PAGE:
The present invention provides a method of adjusting the vapour pressure of a gasoline.

BACKGROUND OF THE INVENTION

Ethyl valerate (also called ethyl pentanoate) is an ester commonly used in fragrance and flavouring applications.

JP57-115490-A1 (K.K. My-Skincare-Laboratories & Daikyu K.K.) discloses a kerosene deodoriser containing 1 kind or 2 or more kinds of lower fatty acid esters. Ethyl esters of valeric acid are included in the description as examples of possible lower fatty acid esters.

JP07-018269-A1 (Riken Koryo Kogyo K.K.) discloses fuel additives for suppressing the unpleasant odor characteristic of the fuel produced during incomplete combustion of said fuel. Ethyl pentanoate is disclosed as an ester useful as an odor suppressing additive, and gasoline compositions comprising 0.2 wt. % ethyl pentanoate are disclosed therein.

WO 01/36354 A1 (Ronyak) discloses compositions containing an odor-emitting hydrocarbonaceous material and an odor-suppressing amount of an aldehyde or a ketone, and a carboxylic acid ester. Ethyl valerate is disclosed as a carboxylic acid ester (Claim 18) and gasoline is disclosed as an odor-emitting hydrocarbonaceous material (Claim 9).

U.S. Pat. No. 2,228,662 and U.S. Pat. No. 2,334,006 (Standard Oil Company) discloses the addition of esters to motor fuels consisting essentially of branched chain paraffin hydrocarbons and having a relatively high anti-knock value to increase the anti-knock quality thereof.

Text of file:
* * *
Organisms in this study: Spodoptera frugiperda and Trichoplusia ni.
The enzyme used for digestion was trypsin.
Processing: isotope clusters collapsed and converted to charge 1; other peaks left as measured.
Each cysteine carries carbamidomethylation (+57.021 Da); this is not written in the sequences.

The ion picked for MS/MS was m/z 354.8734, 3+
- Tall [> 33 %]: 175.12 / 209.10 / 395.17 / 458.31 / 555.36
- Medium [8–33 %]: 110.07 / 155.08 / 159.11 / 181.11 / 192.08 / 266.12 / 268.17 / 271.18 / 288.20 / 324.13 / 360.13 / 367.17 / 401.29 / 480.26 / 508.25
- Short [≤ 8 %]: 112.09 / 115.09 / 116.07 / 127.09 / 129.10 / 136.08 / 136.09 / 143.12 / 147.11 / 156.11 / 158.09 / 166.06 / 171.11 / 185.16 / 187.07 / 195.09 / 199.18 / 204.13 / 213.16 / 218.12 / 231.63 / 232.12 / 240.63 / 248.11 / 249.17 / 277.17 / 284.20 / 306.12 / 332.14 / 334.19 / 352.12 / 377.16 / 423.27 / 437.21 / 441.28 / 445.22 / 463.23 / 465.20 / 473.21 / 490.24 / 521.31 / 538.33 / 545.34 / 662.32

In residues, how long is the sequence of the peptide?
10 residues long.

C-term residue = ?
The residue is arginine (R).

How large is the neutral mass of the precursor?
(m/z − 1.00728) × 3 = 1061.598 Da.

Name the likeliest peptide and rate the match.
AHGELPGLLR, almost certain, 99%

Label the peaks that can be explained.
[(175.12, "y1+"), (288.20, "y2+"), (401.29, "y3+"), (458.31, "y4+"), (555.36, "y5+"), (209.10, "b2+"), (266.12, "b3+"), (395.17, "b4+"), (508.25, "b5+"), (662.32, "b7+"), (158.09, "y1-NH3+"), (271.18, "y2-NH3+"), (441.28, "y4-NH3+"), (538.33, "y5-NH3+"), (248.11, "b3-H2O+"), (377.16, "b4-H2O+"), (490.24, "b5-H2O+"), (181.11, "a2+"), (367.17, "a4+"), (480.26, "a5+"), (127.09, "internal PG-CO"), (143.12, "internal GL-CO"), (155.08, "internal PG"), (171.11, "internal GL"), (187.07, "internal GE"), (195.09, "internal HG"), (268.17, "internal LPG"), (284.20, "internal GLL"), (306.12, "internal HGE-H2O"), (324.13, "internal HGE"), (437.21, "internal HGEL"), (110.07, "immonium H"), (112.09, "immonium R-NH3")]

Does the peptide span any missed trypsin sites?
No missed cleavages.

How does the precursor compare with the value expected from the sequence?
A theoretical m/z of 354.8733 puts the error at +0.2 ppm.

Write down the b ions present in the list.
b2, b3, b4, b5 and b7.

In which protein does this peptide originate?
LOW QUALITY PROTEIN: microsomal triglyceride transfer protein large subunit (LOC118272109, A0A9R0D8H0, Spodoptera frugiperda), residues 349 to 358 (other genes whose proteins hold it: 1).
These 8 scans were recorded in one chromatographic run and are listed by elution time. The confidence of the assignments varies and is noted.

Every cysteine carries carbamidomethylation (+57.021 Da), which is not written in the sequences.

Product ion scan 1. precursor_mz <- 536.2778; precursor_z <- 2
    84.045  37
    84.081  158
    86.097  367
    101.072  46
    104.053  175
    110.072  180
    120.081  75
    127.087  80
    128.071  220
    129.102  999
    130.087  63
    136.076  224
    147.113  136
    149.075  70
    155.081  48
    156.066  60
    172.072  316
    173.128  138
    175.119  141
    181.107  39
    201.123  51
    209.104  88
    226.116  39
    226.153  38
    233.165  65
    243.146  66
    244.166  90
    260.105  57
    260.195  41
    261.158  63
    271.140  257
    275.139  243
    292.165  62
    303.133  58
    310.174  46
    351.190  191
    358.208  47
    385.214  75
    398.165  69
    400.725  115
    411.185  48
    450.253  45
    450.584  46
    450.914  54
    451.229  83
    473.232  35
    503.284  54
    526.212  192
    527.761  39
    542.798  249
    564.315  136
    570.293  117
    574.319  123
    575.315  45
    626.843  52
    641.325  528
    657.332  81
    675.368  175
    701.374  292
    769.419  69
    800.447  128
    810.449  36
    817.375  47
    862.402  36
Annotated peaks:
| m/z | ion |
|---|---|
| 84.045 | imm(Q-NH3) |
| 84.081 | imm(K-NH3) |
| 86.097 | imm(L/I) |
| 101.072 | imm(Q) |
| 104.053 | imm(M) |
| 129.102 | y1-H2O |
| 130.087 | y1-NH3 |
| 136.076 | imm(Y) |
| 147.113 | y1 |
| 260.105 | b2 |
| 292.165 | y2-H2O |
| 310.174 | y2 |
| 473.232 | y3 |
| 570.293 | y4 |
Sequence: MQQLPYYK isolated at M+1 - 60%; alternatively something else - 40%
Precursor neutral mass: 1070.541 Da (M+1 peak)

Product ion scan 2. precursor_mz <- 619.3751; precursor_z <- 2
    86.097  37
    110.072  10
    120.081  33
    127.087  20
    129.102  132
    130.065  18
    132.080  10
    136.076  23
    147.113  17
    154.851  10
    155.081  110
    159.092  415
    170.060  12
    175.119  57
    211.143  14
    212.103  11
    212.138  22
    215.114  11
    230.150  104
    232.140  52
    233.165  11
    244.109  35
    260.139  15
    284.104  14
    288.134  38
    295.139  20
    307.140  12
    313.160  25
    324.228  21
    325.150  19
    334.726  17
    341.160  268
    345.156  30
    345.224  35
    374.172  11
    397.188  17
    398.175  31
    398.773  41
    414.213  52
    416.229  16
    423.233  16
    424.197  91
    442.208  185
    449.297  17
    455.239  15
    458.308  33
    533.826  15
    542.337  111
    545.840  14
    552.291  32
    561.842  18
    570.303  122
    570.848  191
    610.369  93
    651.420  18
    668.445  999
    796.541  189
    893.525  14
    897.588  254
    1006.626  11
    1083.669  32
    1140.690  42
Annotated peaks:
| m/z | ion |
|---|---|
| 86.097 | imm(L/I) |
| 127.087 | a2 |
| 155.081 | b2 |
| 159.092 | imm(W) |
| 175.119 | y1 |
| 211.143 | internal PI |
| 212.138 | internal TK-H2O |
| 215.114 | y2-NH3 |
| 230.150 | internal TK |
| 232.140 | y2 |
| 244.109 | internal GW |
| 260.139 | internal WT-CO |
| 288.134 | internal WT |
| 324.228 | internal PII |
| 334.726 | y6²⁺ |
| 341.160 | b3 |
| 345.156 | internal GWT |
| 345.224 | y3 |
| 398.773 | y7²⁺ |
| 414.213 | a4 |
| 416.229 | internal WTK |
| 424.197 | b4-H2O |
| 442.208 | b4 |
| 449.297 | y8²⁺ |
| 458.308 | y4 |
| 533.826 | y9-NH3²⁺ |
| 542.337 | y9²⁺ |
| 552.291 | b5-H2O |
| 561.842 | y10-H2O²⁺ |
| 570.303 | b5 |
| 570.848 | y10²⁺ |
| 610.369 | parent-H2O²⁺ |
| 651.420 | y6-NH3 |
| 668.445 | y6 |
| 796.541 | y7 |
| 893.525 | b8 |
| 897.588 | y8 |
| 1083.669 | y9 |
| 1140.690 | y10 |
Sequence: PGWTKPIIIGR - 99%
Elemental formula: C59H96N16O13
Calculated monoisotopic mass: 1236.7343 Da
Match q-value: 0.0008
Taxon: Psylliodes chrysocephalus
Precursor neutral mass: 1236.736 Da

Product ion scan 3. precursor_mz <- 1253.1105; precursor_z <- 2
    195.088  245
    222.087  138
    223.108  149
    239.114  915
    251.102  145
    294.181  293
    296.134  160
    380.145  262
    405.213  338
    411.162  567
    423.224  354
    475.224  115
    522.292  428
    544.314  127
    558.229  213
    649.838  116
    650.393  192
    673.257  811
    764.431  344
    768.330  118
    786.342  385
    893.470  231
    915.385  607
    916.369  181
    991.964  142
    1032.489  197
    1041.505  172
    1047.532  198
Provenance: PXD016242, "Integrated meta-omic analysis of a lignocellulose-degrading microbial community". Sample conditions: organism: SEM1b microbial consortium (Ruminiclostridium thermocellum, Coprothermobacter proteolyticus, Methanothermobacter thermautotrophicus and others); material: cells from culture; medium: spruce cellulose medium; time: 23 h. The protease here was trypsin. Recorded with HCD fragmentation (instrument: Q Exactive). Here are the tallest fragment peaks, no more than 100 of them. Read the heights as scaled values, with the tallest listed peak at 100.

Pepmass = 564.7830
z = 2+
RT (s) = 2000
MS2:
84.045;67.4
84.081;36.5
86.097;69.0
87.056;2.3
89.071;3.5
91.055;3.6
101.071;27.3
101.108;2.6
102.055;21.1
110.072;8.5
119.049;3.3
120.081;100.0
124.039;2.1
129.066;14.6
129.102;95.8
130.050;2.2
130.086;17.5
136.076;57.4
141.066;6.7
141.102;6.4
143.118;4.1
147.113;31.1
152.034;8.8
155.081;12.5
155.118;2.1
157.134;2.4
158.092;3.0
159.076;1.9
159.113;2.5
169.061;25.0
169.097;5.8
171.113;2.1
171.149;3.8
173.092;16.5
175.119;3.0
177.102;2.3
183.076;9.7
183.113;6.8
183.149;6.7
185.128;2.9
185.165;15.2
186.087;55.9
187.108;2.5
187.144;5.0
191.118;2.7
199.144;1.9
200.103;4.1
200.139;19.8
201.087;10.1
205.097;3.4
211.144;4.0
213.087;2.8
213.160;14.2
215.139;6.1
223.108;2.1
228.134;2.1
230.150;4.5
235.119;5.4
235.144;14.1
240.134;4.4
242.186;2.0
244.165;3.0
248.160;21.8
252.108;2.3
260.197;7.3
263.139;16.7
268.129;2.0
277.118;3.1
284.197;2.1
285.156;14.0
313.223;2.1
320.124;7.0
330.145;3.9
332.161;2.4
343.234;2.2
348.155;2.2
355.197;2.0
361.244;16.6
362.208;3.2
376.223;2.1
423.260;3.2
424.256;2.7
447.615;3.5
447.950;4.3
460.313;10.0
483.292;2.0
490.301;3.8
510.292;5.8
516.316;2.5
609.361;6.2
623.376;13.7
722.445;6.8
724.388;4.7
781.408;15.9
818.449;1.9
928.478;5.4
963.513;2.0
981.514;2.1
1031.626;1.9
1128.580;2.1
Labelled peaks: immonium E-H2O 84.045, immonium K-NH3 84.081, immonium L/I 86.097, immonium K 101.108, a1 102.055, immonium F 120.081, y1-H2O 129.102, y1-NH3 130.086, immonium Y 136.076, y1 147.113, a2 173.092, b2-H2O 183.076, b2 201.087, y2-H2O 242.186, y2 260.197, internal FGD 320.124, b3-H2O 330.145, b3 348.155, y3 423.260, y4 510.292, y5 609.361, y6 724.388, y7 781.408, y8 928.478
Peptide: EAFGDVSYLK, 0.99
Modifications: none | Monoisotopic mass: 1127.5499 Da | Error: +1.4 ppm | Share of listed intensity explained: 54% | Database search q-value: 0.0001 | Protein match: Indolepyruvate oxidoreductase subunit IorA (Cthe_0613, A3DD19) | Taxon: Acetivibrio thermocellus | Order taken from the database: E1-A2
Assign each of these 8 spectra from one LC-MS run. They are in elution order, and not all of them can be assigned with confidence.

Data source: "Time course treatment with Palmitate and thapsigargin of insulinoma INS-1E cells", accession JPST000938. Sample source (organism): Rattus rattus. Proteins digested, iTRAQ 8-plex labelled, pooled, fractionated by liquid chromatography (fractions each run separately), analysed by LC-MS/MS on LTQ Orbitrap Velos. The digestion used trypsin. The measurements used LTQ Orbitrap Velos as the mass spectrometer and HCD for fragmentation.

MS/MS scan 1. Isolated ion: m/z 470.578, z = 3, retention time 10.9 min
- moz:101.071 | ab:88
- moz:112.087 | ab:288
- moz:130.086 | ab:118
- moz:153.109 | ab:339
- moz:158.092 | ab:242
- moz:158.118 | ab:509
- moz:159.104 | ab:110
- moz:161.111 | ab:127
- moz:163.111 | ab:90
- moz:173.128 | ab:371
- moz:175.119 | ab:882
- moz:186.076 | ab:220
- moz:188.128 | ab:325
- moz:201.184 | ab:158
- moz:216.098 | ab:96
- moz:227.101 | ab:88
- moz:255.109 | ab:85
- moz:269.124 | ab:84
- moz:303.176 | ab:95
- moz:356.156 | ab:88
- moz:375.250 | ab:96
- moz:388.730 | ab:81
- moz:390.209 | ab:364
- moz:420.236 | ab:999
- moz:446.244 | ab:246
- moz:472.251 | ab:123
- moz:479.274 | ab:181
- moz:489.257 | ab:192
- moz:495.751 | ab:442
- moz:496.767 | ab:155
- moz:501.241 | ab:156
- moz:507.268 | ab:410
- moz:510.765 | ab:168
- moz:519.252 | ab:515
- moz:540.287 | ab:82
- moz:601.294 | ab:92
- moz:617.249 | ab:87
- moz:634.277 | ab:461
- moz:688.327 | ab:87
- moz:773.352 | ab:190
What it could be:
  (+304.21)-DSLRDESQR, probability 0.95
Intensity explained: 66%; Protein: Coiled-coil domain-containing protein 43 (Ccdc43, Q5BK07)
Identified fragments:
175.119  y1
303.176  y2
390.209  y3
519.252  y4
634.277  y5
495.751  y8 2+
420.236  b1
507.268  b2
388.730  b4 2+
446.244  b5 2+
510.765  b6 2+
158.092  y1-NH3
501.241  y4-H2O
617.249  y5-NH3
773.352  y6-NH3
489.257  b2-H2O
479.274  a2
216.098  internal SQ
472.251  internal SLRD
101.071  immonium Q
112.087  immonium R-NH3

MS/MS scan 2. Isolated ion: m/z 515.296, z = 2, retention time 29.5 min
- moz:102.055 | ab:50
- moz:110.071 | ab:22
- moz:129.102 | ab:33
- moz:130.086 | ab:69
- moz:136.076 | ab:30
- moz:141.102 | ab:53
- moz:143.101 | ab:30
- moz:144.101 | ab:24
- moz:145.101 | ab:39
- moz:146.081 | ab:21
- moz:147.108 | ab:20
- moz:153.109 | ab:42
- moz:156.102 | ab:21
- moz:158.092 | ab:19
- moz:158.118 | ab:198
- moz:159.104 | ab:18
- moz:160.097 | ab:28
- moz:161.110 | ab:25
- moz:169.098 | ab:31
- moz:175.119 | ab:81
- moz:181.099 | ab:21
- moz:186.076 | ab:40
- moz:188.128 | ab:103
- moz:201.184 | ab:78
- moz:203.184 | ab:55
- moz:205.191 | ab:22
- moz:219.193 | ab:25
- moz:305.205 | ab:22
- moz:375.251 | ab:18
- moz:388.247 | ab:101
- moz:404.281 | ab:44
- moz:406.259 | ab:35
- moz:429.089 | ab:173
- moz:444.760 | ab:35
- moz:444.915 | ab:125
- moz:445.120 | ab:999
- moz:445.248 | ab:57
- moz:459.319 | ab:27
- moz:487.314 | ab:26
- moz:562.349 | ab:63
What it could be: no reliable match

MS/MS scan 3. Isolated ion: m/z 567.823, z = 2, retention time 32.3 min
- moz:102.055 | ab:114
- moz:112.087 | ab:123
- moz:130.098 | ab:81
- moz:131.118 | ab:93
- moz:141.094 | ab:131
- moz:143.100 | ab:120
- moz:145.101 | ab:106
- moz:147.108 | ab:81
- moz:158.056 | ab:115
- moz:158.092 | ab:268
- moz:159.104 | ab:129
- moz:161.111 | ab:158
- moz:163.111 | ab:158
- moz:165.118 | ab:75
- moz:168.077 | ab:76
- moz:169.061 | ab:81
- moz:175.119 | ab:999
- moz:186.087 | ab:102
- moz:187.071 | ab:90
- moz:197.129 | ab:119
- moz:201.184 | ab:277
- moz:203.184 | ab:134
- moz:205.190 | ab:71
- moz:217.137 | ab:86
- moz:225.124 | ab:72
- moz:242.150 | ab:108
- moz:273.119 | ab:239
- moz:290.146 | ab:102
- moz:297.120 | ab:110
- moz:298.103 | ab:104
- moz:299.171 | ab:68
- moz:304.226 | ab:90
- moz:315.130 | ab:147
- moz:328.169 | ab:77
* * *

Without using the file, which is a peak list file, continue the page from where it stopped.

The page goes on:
The motor fuels to which the ester is added in both U.S. Pat. No. 2,228,662 and U.S. Pat. No. 2,334,006 is described as “consisting essentially of branched chain paraffin hydrocarbons, and more specifically describes the base fuel to which the ester is added as branched chain paraffin stocks comprising from five to twelve carbon atoms per molecule. U.S. Pat. No. 2,228,662 and U.S. Pat. No. 2,334,006 further describe that the base fuel of invention disclosed therein “usually is not alone a satisfactory motor fuel, for it is usually necessary that more volatile constituents, such as natural gasoline for example, be blended with it to make a finished fuel having the desired volatility or distillation curve, so that the fuel will have the desired characteristics relating to starting, acceleration, etc.”, and that such blending is objectionable because the more volatile blending stocks usually have relatively low anti-knock values.

U.S. Pat. No. 2,228,662 and U.S. Pat. No. 2,334,006 discloses that many of the esters “aid in producing a motor fuel having the desired volatility or distillation characteristics and reduce, and in some cases even eliminate, the proportion of volatile constituents”. U.S. Pat. No. 2,228,662 and U.S. Pat. No. 2,334,006 further discloses that esters containing four or five carbon atoms have “relatively high volatility”, and that esters containing three carbon atoms may be used “where higher volatility is desired” and esters containing six to seven carbon atoms per molecule where “relatively low volatility offers no problem”. However, the person skilled in the art would understand from U.S. Pat. No. 2,228,662 and U.S. Pat. No. 2,334,006 that the base motor fuels described therein have a volatility that is undesirably low for use as a motor fuel and that more volatile constituents need to be blended with it to make a finished fuel having suitable volatility.

Neither U.S. Pat. No. 2,228,662 or U.S. Pat. No. 2,334,006 quantify nor exemplify the effects on the volatility on the motor fuels disclosed therein caused by the addition of the esters disclosed therein.

The person skilled in the art would understand from the disclosures of U.S. Pat. No. 2,228,662 and U.S. Pat. No. 2,334,006 that esters may be used to increase the volatility of motor fuels having a volatility that is undesirably low, and that esters containing 3 carbon atoms increase the volatility of the motor fuel more than the esters containing six or seven carbon atoms.